- Temporary Loving Care (TLC): Our TLC program provides temporary boarding for pets of domestic violence victims and for individuals who have to be admitted into the hospital for care and have no friends of family to watch their pet. During the Covid-19 pandemic, PAS has also assisted people who are experiencing homelessness and are in need of temporary assistance with housing their pets.
Q: How many animals have been sheltered at PAS this year?
The shelter housed over 1000 animals in our building this year. To date, PAS has assisted over 4000 community members (human or four-legged) in 2020 through internal operations and through our community-based programs.
Q: Are you planning to stop sheltering animals or switch your focus to be primarily medical?
No, we do not plan on removing the sheltering aspect of our work. Our goal is to work with our community to help people keep their pets and bridge their access to the resources they need to care for their pet. This will reduce the number of animals needing to be sheltered. We plan to continue to meet the needs of community members who require assistance with their pets medical needs, but we do not foresee this being a primary function of our organization.
Q: The shelter doesn’t have as many animals in it as it used to. What has changed?
You’re right – there are fewer animals in the shelter, and this is a good thing. Years ago, you could come to PAS and see every kennel full and all of our cat rooms overflowing. It looked like we were doing great work because there were a lot of animals in the shelter. However, we only assisted 1200 animals a year and the cages were full because dogs and cats stayed with us for months to years. This led to higher incidence of animal illness and behavior degeneration. In 2019, prior to the onset of the Covid-19 pandemic, we helped 2500 animals in our building and even though we help more, we commonly hear the community ask where all the animals are. This is because the average length of time animals stay with us has been reduced by 77%. Animals in the shelter are healthier due to our strict medical protocols and our adoption and return to owner practices have improved. Dogs and cats entering into our building move through our system faster and this allows us to assist more animals.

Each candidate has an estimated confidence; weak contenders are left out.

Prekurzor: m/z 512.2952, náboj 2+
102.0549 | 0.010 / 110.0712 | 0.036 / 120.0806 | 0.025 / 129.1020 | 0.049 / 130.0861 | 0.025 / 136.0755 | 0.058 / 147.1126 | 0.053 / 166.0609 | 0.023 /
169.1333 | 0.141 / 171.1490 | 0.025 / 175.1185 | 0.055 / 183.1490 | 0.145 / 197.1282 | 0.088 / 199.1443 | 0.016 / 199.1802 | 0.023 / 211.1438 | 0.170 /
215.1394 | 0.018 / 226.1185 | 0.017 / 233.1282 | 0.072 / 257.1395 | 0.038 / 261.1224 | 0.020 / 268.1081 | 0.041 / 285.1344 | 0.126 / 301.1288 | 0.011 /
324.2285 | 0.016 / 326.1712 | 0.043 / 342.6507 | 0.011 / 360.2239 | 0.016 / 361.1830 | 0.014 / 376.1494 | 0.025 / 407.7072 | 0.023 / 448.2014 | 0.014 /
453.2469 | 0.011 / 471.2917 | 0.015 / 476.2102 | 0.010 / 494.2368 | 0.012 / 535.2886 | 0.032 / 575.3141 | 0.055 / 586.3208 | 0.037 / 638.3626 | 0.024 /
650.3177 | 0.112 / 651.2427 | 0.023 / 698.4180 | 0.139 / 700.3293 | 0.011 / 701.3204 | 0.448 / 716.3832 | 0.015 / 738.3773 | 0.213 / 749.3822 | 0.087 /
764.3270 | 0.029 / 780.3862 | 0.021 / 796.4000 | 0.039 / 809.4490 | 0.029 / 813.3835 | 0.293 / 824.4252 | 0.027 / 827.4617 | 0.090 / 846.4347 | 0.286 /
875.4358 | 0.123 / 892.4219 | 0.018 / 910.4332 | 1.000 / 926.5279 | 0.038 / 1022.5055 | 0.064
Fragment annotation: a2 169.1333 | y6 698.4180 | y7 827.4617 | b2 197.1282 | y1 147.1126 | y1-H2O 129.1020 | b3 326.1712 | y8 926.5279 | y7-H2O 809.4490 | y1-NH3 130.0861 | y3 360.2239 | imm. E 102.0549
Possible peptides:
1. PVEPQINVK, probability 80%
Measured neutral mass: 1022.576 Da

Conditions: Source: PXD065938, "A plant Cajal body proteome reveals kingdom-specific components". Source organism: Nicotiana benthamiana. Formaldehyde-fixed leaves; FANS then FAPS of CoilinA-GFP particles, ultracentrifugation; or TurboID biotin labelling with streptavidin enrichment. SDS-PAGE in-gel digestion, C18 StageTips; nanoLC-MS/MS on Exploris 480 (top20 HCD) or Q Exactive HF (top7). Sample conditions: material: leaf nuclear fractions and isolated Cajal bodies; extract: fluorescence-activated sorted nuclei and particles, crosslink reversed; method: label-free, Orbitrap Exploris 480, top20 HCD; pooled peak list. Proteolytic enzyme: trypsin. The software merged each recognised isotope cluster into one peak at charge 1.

Q: Where can we see your 990’s?
PAS hires an outside auditing firm to audit our financials. Our 990s can be found here: https://www.guidestar.org/profile/94-3071245
Q: Are you spaying and neutering now?
Yes, but not at the volume we usually do. At the onset of the Covid-19 pandemic, we were instructed to stop all elective surgical procedures to help preserve supplies for critical surgical needs coming into our shelter and for human medicine. (Association of Animal Welfare Advancement letter from Dr. Julie Levy here.) Not only were supplies limited but there was and still is a human risk involved with surgery. We work in very close quarters with each other when we are anesthetizing and prepping an animal for surgery. We continue to spay and neuter animals who enter the shelter and pets who are clients of our Pets for Life program. However, we have temporarily suspended our higher volume spay and neuter clinics, specifically for our Trap-Neuter-Return(TNR) program that serves community cats. Since 2016, PAS has partnered with our community to spay/neuter approximately 800+ community cats a year. This has been difficult for our team who has worked diligently for years to accomplish litter reductions, but when restrictions on supplies and safety of our team members is less of an issue, we are confident in our ability to catch up.